Soft skills are still top skills

The culture and expectations in the Walker College of Business prepare students with soft skills that will help them succeed in the business world. A key expectation is preparation for and participation in Business Connections, the college’s signature career fair held each fall — and the Business Connections’ spring counterpart, Spring Connect.

A record number of students (1,221) attended the fall 2019 event, with more than 300 recruiters from 128 companies on hand to engage them with career and internship opportunities. In the past, Business Connections has been held in Peacock Hall, but, due to outgrowing available space, it’s now held in the Holmes Convocation Center.

The simple aim has remained the same: to connect students and employers.

“Employers from a variety of business backgrounds and industries come from all over the region for Business Connections,” said Jackie Garner, who coordinates the event. “It’s exciting for our students to have access to so many professionals and the opportunities they present without having to leave Boone, but it’s fun for the employers, too — many of whom are Appalachian alumni returning for a weekend in the High Country!”

Dean Sandra Vannoy said the college values the work in the business career services office because it helps serve both students and industry. "The career coaches are preparing Walker College graduates to 'hit the ground running',” she said. "The Walker College Dean's Club helps provide support for key initiatives like Business Connections."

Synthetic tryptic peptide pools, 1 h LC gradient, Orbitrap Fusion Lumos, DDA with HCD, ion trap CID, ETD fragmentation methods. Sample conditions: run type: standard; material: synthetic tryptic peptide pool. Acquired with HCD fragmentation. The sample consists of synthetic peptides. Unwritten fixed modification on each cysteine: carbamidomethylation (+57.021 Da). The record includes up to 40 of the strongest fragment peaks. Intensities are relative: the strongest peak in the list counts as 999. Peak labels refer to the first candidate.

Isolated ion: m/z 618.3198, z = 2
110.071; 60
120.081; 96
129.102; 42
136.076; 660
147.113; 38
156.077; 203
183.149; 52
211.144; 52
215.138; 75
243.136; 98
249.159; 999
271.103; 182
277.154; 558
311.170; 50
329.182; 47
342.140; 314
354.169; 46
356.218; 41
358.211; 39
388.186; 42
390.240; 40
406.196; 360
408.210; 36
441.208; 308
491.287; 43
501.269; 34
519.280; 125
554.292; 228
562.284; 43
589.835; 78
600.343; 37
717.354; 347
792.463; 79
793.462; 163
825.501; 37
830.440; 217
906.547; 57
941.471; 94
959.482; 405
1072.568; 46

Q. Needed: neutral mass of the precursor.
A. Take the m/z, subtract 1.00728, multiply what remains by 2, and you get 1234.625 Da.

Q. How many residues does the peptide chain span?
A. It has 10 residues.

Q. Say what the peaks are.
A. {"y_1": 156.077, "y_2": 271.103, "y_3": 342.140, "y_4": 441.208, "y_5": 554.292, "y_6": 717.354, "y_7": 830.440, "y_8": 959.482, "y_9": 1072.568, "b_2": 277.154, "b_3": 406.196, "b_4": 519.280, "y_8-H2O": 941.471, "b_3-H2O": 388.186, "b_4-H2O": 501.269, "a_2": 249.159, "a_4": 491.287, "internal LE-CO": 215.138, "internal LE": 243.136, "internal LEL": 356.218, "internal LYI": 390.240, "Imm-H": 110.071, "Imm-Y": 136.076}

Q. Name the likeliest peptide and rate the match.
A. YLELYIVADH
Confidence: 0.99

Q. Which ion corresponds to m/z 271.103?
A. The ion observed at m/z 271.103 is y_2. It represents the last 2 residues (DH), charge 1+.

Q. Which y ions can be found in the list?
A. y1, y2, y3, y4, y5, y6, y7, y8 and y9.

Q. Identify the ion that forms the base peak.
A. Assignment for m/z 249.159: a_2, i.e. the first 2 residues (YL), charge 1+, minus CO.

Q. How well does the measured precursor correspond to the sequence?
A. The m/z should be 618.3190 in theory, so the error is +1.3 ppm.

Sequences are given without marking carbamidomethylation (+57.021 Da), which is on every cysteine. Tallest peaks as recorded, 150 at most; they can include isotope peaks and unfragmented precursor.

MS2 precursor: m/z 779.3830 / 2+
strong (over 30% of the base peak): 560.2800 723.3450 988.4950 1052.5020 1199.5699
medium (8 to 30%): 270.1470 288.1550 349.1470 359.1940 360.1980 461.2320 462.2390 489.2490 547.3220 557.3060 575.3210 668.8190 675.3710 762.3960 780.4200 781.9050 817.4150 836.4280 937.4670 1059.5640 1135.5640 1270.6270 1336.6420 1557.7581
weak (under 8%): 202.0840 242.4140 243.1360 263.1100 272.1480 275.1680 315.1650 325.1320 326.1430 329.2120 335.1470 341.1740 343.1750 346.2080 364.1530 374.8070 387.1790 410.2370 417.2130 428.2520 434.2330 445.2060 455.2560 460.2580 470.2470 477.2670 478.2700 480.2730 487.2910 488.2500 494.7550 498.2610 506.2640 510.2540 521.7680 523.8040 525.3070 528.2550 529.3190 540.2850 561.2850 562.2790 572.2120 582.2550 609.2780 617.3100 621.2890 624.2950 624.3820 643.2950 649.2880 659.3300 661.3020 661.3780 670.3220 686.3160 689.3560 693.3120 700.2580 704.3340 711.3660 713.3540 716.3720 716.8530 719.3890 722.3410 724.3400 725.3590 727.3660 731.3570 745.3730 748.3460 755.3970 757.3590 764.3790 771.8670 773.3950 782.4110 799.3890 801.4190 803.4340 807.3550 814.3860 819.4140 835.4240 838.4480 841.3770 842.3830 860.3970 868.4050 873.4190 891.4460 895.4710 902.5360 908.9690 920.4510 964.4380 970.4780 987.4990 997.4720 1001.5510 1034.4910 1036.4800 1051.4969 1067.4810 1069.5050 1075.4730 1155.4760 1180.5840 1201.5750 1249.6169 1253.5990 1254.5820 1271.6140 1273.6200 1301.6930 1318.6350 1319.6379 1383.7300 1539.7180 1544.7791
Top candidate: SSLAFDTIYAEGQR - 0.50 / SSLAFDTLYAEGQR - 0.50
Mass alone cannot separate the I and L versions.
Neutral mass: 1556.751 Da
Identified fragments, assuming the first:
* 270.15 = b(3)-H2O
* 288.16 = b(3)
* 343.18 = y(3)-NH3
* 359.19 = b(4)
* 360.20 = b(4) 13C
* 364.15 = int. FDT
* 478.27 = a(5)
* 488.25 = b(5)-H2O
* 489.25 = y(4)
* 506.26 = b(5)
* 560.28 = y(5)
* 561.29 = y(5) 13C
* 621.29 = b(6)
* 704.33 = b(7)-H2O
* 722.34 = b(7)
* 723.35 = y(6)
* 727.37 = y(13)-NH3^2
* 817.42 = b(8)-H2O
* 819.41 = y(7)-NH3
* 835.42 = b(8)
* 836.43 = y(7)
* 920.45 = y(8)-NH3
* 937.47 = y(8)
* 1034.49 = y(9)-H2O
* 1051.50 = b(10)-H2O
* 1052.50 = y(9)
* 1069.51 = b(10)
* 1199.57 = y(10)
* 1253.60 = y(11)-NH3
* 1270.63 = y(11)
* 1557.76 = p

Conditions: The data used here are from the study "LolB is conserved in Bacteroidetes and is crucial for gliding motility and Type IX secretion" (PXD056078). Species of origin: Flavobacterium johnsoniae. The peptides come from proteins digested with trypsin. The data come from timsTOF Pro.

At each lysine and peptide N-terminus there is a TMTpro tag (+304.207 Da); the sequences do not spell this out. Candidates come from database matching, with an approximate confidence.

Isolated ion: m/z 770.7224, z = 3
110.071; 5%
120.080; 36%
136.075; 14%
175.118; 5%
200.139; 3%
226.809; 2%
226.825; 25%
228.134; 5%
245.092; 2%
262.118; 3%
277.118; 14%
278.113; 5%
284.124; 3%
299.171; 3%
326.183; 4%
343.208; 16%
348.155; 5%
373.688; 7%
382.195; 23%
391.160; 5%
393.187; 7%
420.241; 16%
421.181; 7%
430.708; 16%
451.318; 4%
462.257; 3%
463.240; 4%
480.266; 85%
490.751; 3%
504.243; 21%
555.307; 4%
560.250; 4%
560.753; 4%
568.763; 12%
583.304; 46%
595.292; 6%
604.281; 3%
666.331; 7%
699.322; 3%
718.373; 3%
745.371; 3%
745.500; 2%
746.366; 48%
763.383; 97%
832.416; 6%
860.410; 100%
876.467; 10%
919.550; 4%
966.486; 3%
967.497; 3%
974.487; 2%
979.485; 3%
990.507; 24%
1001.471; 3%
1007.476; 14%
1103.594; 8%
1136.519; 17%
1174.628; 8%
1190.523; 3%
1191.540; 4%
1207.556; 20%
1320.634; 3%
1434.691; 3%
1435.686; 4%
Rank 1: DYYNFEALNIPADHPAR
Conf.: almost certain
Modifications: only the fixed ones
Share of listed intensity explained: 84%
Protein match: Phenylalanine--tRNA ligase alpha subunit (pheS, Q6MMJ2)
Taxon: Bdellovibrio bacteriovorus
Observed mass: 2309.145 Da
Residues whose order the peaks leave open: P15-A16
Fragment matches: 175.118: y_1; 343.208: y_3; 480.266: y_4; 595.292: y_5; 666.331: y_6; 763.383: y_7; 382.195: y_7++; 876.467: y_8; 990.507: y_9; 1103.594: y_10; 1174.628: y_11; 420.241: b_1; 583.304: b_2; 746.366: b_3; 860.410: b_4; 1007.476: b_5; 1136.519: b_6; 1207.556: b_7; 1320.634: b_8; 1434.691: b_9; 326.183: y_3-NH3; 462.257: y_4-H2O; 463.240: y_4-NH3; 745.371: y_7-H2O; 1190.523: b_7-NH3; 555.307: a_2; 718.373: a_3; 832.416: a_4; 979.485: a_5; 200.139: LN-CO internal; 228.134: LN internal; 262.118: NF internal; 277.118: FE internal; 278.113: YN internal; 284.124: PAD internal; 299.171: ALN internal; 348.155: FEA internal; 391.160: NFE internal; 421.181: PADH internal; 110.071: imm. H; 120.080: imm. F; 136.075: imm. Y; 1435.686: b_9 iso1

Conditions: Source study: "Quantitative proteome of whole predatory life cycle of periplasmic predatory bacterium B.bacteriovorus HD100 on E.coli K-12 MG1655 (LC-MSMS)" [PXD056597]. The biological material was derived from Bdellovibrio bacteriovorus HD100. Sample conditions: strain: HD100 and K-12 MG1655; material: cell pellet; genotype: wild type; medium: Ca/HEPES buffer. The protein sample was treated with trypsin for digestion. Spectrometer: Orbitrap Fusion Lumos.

The Business Connections event is typically held on a Thursday, with interviews the following day. To prepare students for those interviews and other opportunities presented during Business Connections, students are encouraged to participate in resume reviews and career fair boot camps in the weeks leading up to the event. BUS 2001, the college’s required one-credit-hour “soft skills” course, also plays a key part.

“We ask each student to look at who they are and want to be as a future leader — we frame it in the BB&T model that you can’t lead others until you know how to lead yourself,” said Michelle Boisclair, executive director of business career services in the BB&T Student Leadership Center.

Boisclair added that those in the college aim to bring business leaders to campus as often as possible. “Our faculty members do a phenomenal job of preparing our students academically, and Business Connections helps make the link between what they learn in the classroom and how they will apply that knowledge in the business world.”

Soft skills are still top skills
Published: Feb 29, 2020 11:00pm